And my interactions with my son today have been an expression of that. Throughout the morning things have been calm, quiet, and…well, soft. My wife and I both struggled with a desire to avoid the inevitable array of news and coverage and social media. It’s easier for me because I simply have to make the choice to not look at my phone all day.

But even with that simplest of tasks, I still found myself looking at Facebook. And more than looking, I wanted to see people I knew voted for Trump gloating. But I’m tired of being angry, and I’m tired of getting angry. And I wanted to see those that also wished against Trump express their heartache. But I’m tired of feeling shock, and I’m tired of feeling sadness, and I really REALLY don’t feel optimistic.

I feel soft. With a gentle spirit. In the dark.

And it was while I was sitting at the table, finishing my food and the pot of coffee, that my son tugs on my arm again and again, telling me he wants me down. Normally I get frustrated with this, and this morning was no different. I just wanted him to let me be, to go play, and let me absorb myself in the reality that is. I want to make sense of it all. I want to plan out and prepare for all those unknowns that are yet to come. I want to orient myself to this surreal sate of being.

And he wanted me down on the floor, on his level, to play, read books, to color, to sing, and snuggle his animals with him.

Chesterton said, “…if a man would make his world large, he must be always making himself small.

It was a form of this statement that came to mind and my son was whining and pulling at my arm and saying, “down.” There’s a scene in Man of Steel that always gets me to cry (and still succeeded in doing so when I looked up a clip for this post) where a young Clark Kent is overwhelmed by his manifesting abilities and in talking to his mom, tells her, “the world’s too big, Mom!” And lovingly, calmly, and quietly, she tells him, “then make it small. Just focus on my voice.”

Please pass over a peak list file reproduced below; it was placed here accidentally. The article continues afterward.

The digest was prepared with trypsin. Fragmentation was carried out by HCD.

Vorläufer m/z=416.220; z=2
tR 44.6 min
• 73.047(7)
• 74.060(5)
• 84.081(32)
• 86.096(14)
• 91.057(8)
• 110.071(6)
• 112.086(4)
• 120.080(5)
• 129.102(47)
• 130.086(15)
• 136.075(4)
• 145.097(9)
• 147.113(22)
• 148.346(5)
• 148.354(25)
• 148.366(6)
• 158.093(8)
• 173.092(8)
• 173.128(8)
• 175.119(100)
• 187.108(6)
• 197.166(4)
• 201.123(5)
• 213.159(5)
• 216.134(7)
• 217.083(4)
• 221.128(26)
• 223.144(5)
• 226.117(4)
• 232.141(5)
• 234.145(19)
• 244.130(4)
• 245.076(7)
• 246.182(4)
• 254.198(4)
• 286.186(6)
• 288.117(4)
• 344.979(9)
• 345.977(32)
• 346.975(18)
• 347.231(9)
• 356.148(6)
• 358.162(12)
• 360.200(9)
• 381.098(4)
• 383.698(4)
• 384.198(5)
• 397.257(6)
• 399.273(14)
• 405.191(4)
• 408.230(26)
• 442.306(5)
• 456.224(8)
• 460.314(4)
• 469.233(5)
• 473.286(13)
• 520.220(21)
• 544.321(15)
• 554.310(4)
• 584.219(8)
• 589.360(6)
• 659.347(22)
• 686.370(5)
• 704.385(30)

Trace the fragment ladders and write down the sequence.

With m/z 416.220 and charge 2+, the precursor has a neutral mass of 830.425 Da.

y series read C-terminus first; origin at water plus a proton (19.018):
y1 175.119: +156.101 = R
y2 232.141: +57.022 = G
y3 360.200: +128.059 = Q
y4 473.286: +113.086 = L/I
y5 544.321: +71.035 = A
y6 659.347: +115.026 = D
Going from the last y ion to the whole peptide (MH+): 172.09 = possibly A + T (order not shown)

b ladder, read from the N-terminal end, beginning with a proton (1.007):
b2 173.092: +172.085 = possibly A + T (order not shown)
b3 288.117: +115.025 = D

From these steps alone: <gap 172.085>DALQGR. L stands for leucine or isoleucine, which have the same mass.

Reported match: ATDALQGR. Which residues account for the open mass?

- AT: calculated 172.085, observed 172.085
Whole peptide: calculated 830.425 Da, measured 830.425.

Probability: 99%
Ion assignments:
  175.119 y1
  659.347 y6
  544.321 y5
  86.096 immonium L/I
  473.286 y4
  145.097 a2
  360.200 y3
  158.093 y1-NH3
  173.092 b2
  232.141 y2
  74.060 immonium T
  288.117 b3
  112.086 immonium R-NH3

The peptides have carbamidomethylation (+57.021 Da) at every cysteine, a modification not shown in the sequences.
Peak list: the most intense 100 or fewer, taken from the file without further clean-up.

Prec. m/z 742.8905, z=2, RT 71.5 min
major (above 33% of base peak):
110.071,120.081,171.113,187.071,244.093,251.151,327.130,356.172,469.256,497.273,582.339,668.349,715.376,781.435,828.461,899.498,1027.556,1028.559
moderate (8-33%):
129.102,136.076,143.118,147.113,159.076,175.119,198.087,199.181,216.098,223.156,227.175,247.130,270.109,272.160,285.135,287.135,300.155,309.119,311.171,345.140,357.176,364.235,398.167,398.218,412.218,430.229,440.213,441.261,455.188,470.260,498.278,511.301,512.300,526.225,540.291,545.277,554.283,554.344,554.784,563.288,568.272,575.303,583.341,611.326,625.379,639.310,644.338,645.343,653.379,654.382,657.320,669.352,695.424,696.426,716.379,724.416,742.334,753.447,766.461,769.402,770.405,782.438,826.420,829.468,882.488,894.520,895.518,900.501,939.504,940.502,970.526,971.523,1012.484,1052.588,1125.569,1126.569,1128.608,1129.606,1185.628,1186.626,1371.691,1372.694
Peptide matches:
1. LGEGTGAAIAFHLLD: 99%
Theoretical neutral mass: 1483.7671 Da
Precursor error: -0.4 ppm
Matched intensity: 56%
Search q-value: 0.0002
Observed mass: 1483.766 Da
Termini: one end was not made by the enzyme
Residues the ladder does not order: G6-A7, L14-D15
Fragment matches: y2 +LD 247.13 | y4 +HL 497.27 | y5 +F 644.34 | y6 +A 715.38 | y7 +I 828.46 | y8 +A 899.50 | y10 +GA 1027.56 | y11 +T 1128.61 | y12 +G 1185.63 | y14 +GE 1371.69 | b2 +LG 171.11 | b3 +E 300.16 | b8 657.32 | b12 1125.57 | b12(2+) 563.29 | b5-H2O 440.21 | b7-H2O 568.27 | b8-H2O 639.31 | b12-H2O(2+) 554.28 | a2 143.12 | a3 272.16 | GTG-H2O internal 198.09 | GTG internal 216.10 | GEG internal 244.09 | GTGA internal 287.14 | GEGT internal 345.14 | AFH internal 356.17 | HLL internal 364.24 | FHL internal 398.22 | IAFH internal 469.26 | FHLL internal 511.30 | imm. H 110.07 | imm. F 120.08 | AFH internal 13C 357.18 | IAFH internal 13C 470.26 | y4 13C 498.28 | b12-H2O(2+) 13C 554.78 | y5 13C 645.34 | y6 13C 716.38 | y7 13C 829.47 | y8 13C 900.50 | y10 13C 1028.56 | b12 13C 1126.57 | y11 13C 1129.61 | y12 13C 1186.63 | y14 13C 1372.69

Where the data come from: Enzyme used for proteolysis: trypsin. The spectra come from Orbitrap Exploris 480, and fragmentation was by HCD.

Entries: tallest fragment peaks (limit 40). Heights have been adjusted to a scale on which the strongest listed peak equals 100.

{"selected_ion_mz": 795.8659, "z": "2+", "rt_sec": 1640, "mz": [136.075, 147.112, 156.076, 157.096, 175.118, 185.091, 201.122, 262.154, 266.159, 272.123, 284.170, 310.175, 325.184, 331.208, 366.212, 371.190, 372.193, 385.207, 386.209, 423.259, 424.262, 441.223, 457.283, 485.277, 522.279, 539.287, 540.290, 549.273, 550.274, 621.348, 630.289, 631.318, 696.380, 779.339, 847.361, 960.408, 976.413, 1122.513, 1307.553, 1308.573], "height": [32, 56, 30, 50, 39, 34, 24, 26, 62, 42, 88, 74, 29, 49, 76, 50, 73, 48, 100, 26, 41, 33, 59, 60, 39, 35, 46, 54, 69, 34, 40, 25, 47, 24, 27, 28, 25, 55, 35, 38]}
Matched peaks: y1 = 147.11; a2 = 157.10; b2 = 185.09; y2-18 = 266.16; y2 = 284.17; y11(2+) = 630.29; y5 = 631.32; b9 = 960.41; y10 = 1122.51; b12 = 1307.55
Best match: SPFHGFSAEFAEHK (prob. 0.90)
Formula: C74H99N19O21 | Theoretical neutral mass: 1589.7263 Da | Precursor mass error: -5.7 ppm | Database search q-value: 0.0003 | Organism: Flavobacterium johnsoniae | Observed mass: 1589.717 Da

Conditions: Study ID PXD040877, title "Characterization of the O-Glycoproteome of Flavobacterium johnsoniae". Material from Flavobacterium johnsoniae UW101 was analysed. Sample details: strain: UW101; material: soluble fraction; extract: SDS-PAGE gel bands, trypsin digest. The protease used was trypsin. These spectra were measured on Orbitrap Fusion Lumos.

I don’t have superhuman abilities. But since becoming (not by choice, necessarily) a full time stay at home parent, I’ve discovered that I can be present with my son day in and day out.

I can enter his world.

Which is huge and exciting and unexplored.

A world with countless possibilities, and also dangers. But a world where he knows that whenever he’s afraid, I’m there in his world to hold him and tell him he’s safe. For as long as he needs it.

Chesterton said, “…if a man would make his world large, he must be always making himself small.

My trouble is that I desire to make my world—the world—small. Because if the world is small, then it’s knowable. And if it’s knowable, then there’s a sense that it’s controllable.
I can’t see that when I make the world small, I miss out on adventures, and unknown experiences that can surprise me. I miss out on SO MUCH when I make the world small.

Which is why when things happen that completely deconstruct the world that I’ve made small—that turn out the lights—that make me feel like I’ve lost my small little world and I’m floating in the emptiness of space, I’m faced with some difficulties.

But when I make myself small…
When I enter my son’s world and see it through his eyes…
When I let go of trying to know, and trying to control…

When I focus on one voice and one voice alone…

That big world isn’t so frightening anymore.

One of the most quoted parts of the second Batman film in Christopher Nolan’s trilogy, The Dark Knight, is the speech about darkness and light. Harvey Dent says, “The night is always darkest just before the dawn.”
When I actually think about this, based on experience, it’s a bullshit statement. The night is darkest when you go from bright light to no light. It makes you feel as if all truly is darkness; as if light has abandoned you. But give yourself enough time to adjust, and you begin to see light—wherever it may be, however dim it may be.
…if you’re looking for it.

There’s a tendency to close your eyes when you get scared. And what’s scarier than darkness?
But if you keep your eyes open long enough, you see light in the most unexpected places, interacting and doing things in the most unexpected ways.

When I focus on one voice and one voice alone…
That big world isn’t so frightening anymore.

I wish I could give answers.

I wish I could say what all of this is for.
I wish I could give something tangible that helps make the world smaller again, more manageable, comfortable.
But I’m realizing that I don’t really want to.

I just want to hang out with my infant son.

I want my eyes to soon adjust to the dark.

And I want to seek the light.

I want to be small. And enjoy the world, for all the good it has.

And it sure does have a lot of good.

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Filed under Political (as such), Tragedy

A Funny Thing Happened on the Way to the Capital…